We were at the pub with friends when images of an atrocity (it doesn’t matter which one) flashed on the television screens and hijacked our conversation. The next morning a small group stood in protest at the bottom of town hill (it doesn’t matter for which side) and I wondered, can any of us really make a difference?
Ours is a small town, and yet we sometimes have trouble affecting change in our own back yard. The world is a very big and complex place. How can we possibly hope to influence events hundreds, thousands, or tens of thousands of miles away
Three hundred years ago, the lives of the people who lived here were not burdened by the knowledge of the cruelty, violence, and injustice of the larger world. Their realms of information and influence were, for the most part, constricted by what they could see and hear for themselves.
Today, technology gives us eyes and ears that span the globe in real time. It makes us witness to every kind of tragedy and horror imaginable. It plugs small town residents into conflicts and crises of national and international intricacy, overwhelming us with the responsibility to do something.
But, what can we do?
Our responses range from intentional ignorance and apathetic indifference to impotent outrage and desperate or hopeful action. We dissect and debate the details, looking for some thread of logic that will explain why these things happen. We try unsuccessfully to apply the rules of the schoolyard to corporate pirates, demented dictators, and renegade terrorists. We protest and petition and vote.
But, does any of it matter?
Not everyone can be an activist. Looking too long and hard at the political, environmental, and humanitarian crises of our day makes me heartsick. From there, it is a quick trip to despair, paralysis, and madness. There is also the reality that we are, each of us, already consumed with living our own lives. But, doing nothing leaves me feeling angry, guilty, and powerless.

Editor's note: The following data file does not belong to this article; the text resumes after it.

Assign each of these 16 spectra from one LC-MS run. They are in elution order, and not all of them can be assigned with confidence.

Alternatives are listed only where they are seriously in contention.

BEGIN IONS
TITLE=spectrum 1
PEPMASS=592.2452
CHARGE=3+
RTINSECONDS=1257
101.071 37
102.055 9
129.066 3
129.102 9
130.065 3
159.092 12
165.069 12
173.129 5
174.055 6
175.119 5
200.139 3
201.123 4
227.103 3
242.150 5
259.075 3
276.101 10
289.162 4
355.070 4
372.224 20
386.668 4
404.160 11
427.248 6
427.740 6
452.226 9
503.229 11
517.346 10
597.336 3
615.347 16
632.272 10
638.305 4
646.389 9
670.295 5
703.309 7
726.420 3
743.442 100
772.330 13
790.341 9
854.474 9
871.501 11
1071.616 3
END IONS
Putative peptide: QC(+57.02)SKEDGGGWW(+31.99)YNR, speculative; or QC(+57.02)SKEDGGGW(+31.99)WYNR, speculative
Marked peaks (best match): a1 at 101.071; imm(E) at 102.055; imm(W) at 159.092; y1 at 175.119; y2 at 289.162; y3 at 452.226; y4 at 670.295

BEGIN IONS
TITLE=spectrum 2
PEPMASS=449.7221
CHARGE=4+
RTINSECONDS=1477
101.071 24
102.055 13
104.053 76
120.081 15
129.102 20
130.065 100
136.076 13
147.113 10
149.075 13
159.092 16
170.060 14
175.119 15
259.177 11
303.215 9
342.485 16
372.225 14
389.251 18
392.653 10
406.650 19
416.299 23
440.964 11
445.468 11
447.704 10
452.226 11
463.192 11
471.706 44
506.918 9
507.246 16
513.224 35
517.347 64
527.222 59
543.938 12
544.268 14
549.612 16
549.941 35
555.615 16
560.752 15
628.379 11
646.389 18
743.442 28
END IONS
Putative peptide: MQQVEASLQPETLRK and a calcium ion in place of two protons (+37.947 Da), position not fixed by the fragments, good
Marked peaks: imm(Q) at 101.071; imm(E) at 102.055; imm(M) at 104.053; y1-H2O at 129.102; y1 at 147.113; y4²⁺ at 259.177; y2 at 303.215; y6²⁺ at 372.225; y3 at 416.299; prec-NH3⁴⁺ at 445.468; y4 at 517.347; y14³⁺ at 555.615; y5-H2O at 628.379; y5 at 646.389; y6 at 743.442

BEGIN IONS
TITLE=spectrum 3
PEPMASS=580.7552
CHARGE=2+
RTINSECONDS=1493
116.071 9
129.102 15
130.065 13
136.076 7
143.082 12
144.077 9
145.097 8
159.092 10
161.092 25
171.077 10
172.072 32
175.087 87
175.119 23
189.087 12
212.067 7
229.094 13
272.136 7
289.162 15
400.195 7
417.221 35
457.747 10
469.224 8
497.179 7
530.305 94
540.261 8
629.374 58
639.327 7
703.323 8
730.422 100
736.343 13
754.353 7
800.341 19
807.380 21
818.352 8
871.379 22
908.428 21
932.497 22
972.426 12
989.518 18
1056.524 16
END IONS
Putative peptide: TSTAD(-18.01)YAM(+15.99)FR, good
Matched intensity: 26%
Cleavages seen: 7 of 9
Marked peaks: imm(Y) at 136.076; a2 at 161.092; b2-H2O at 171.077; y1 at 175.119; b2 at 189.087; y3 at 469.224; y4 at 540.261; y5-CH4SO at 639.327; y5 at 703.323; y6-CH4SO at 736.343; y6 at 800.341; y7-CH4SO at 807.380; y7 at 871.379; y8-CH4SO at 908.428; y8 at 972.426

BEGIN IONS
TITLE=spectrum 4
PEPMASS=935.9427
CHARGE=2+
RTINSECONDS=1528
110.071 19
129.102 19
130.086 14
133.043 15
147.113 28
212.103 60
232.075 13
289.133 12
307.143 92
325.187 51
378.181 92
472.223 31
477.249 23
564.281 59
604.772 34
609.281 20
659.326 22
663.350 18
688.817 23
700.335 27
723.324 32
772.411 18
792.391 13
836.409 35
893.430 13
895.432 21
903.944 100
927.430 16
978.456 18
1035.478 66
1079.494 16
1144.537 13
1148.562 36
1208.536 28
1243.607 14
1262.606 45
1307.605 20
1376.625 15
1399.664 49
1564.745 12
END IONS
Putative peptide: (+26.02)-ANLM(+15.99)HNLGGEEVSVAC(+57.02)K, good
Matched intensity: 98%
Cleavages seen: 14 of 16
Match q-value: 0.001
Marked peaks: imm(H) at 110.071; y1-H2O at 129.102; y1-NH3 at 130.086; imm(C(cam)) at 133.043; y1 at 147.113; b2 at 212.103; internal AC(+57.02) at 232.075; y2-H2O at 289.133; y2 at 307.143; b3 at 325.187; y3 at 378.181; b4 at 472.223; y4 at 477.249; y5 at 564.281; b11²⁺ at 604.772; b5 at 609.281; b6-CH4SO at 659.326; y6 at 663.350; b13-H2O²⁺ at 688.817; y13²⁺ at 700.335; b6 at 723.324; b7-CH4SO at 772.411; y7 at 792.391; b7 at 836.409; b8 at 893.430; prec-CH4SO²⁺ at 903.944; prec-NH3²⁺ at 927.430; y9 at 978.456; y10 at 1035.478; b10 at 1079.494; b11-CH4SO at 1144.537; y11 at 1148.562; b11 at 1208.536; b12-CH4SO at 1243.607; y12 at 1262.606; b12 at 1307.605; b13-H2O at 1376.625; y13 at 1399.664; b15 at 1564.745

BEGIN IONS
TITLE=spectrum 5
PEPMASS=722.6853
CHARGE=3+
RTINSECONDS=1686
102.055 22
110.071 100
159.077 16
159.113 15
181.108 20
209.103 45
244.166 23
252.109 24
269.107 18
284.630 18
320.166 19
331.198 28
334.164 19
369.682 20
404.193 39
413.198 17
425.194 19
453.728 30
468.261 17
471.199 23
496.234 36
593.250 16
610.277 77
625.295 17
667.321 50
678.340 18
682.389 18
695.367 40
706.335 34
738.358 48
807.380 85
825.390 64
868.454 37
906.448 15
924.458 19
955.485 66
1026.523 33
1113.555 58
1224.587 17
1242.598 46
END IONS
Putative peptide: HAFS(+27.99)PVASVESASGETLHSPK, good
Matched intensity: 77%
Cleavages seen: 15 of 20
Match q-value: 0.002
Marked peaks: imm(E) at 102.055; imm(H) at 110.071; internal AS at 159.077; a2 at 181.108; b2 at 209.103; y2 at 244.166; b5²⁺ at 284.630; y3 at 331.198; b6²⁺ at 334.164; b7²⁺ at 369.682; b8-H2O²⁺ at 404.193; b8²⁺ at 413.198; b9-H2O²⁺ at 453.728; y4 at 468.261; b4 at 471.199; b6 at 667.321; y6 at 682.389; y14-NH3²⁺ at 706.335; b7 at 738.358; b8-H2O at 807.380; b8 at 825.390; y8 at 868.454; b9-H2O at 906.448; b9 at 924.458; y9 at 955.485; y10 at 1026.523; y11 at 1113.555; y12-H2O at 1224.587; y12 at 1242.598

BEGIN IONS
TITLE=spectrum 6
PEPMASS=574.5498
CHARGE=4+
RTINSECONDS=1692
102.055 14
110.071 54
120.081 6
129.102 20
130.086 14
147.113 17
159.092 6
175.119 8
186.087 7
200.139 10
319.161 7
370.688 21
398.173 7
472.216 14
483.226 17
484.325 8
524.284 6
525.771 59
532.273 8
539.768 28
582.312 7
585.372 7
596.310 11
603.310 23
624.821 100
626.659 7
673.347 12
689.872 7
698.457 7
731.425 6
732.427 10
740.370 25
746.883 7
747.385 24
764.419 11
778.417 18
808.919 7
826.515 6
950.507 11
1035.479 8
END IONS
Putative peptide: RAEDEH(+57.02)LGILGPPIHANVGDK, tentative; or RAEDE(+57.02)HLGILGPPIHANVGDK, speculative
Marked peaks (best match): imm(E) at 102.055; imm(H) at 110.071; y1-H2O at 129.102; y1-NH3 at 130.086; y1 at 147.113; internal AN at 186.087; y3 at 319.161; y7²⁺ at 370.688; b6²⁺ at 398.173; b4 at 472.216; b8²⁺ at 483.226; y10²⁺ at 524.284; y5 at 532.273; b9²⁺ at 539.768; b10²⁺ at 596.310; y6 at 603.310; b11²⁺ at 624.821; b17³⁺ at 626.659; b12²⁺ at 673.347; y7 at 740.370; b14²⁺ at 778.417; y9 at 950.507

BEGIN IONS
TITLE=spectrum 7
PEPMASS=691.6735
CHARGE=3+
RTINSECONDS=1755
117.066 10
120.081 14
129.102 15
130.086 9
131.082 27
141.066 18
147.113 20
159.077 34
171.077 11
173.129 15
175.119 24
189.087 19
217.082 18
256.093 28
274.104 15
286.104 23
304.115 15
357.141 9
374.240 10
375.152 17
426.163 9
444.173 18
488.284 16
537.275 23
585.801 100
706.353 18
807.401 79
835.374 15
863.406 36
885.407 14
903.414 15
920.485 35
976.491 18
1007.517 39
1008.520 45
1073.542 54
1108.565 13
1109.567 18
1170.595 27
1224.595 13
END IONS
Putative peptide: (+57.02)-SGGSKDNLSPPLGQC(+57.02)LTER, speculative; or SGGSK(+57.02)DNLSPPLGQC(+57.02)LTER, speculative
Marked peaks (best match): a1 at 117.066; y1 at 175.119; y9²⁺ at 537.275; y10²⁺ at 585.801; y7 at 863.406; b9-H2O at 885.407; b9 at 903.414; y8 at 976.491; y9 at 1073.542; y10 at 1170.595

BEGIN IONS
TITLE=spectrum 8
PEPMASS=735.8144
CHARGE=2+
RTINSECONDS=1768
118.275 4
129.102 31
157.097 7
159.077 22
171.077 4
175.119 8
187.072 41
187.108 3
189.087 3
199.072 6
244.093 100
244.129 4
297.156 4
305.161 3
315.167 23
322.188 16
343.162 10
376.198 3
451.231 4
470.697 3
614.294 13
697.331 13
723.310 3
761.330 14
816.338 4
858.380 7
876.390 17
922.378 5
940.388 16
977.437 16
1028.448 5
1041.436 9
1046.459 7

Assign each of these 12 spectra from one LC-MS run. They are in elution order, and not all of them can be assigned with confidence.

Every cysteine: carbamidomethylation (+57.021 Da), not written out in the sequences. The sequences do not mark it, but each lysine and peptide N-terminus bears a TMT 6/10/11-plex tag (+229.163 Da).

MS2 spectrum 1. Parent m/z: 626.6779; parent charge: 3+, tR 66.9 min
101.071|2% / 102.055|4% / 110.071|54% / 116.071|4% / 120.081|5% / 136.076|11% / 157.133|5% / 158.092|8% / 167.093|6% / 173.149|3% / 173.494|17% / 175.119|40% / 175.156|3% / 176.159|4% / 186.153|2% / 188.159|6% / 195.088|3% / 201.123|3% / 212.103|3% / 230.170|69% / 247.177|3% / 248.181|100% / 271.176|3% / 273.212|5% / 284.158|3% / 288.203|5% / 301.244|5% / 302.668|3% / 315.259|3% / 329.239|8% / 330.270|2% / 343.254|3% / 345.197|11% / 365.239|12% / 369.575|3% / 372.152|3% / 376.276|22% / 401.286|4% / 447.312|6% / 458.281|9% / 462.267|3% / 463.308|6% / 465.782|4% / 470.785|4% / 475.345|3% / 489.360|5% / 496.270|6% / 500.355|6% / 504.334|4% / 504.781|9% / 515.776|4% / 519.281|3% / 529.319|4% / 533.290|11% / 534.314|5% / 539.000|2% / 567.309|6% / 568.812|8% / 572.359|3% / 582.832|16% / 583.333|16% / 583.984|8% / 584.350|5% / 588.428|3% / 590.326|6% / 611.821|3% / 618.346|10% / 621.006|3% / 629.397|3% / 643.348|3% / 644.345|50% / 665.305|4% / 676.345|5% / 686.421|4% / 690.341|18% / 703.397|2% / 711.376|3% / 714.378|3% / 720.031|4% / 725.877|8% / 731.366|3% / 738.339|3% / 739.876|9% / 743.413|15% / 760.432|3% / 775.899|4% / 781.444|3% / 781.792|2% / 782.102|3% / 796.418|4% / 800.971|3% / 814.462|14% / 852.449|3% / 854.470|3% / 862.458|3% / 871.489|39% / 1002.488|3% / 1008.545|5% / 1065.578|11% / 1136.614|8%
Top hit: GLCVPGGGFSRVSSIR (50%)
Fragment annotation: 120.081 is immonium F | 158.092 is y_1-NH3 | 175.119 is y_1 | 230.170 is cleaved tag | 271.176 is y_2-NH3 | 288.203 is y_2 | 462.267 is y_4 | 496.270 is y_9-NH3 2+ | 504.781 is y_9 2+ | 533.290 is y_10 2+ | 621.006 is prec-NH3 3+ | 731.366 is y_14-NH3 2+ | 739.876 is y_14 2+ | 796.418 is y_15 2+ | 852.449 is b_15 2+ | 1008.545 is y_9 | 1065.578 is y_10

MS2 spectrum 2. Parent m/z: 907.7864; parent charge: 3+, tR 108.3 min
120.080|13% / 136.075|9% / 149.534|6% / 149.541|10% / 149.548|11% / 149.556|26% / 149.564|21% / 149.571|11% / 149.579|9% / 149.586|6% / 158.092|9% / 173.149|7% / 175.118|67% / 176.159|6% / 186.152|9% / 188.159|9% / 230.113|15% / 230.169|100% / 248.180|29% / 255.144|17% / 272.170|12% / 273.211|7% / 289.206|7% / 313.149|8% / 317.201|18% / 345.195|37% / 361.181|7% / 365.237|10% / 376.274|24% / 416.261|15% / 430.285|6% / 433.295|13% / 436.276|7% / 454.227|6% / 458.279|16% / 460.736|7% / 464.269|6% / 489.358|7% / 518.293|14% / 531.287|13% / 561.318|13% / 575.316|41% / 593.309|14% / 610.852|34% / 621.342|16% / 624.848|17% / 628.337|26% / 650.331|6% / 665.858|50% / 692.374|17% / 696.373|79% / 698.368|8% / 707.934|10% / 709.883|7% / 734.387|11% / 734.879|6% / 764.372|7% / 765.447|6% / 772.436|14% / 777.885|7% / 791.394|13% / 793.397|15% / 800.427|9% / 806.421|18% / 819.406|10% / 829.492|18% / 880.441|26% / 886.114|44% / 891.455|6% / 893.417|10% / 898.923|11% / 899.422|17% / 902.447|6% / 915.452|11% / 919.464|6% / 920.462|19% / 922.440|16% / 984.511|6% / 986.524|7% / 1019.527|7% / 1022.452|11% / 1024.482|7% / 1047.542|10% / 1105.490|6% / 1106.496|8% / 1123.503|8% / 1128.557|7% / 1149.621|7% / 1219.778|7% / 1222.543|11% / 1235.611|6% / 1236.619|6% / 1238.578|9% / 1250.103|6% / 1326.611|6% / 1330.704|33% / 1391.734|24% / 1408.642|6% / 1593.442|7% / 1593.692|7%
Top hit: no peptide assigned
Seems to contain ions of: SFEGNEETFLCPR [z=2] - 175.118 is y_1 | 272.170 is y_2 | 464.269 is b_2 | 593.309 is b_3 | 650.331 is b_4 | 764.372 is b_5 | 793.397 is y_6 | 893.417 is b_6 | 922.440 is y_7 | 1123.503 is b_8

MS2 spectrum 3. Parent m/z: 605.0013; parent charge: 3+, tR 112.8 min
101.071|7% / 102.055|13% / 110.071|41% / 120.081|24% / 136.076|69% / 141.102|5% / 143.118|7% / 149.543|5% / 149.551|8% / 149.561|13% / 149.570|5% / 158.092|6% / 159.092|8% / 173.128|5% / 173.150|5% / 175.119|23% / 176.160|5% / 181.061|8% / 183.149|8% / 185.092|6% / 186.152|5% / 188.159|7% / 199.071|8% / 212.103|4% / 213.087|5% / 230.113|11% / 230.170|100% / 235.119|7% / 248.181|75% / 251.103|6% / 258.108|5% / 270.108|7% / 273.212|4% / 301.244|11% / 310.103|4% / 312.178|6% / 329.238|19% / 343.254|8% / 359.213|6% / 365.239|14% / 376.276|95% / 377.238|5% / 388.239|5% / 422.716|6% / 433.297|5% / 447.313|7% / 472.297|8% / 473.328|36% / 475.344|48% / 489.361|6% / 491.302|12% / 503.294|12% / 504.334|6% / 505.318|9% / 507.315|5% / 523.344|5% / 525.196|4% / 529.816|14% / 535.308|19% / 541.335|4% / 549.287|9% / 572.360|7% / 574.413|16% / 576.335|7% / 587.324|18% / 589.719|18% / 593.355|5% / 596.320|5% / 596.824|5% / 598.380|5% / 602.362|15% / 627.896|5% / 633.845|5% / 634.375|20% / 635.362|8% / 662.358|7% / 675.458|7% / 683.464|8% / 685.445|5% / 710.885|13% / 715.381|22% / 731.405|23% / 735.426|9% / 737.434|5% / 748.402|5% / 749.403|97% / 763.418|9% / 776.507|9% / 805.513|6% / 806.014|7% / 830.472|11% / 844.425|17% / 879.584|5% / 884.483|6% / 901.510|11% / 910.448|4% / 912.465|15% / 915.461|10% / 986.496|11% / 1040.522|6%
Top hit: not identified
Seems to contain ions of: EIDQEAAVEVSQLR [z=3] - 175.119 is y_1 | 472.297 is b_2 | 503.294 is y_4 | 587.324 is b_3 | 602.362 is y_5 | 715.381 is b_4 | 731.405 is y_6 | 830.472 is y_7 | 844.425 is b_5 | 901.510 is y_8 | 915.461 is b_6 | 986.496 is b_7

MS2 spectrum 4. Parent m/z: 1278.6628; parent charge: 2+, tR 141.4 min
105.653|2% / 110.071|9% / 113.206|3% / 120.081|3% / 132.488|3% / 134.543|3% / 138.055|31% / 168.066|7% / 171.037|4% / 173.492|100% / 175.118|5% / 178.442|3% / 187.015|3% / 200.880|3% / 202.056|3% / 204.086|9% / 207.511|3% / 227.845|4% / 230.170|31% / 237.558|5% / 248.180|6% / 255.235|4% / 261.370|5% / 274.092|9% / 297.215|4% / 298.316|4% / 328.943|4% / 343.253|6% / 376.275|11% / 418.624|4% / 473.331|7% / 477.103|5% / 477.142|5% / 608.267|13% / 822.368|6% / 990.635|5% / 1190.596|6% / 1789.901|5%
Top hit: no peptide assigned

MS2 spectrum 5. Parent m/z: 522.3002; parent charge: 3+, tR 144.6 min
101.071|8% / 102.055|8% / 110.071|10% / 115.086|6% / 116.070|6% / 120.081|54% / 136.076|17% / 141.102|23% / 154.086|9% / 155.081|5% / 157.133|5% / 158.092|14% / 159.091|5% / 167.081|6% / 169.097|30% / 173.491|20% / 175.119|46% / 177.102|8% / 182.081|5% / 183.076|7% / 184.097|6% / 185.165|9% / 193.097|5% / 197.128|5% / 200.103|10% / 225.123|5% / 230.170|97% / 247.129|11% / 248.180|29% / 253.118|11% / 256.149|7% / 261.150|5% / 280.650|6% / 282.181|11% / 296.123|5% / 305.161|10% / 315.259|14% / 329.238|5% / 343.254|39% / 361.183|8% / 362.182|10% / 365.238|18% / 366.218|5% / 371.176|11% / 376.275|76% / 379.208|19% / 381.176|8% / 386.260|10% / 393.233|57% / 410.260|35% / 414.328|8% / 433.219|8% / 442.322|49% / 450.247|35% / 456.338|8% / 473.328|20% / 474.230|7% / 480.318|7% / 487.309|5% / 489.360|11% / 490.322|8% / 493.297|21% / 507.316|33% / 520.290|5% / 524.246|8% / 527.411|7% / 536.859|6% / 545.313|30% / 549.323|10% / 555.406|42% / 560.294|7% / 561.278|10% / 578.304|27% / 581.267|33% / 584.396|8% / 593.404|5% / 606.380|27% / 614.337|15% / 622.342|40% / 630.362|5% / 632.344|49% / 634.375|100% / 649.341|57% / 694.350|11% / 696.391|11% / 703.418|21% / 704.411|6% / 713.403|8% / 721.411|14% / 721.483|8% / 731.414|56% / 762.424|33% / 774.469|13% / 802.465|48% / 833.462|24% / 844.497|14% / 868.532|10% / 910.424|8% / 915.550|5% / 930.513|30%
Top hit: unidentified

The trouble is that our rational and emotional evolution has not kept pace with technology. The Internet has brought the world into our town, but it hasn’t taught us how to deal with it. We did not have the benefit of gradual exposure.
Though I realize it may be naive, I still contemplate the tangled web of global challenges in the oversimplified context of right and wrong the way my parents and teachers and neighbors taught me. I still wonder why we can’t all just get along. People who are more informed and sophisticated than I patiently explain that it just doesn’t work that way.
But, why not?
Despicable tyrants, homicidal terrorists, and heartless tycoons become the people they are because they were either taught to be that way, or they suffered some great hurt of their own. Children are not born with malice or hatred in their hearts. Like the schoolyard bully, these people are made – one small act at a time.
Why then, is it so hard to believe that we can change things for the better – one small act at a time? I have to believe that we are connected by more than the Internet. Though we live in different countries and come from different cultures, though we are of different races, generations, and belief systems – aren’t we all human
I am not in a position to make a big difference by influencing important people or significant events. I am one person living in a small town, doing my best to make my way and enjoy life. But, even though I am often overwhelmed by the scope and scale of the terrifying things happening around the world, I can make small differences. I can be kind to the people I meet. I can be tolerant. I can be generous.
Call me Pollyanna if you will, but since the big world is made up of small towns isn’t it possible that the ripples of small-town kindnesses might eventually change the world? I’d like to think so. At least it gives us a manageable place to start.
This piece was originally published in the Ipswich Chronicle as part of my bi-weekly column.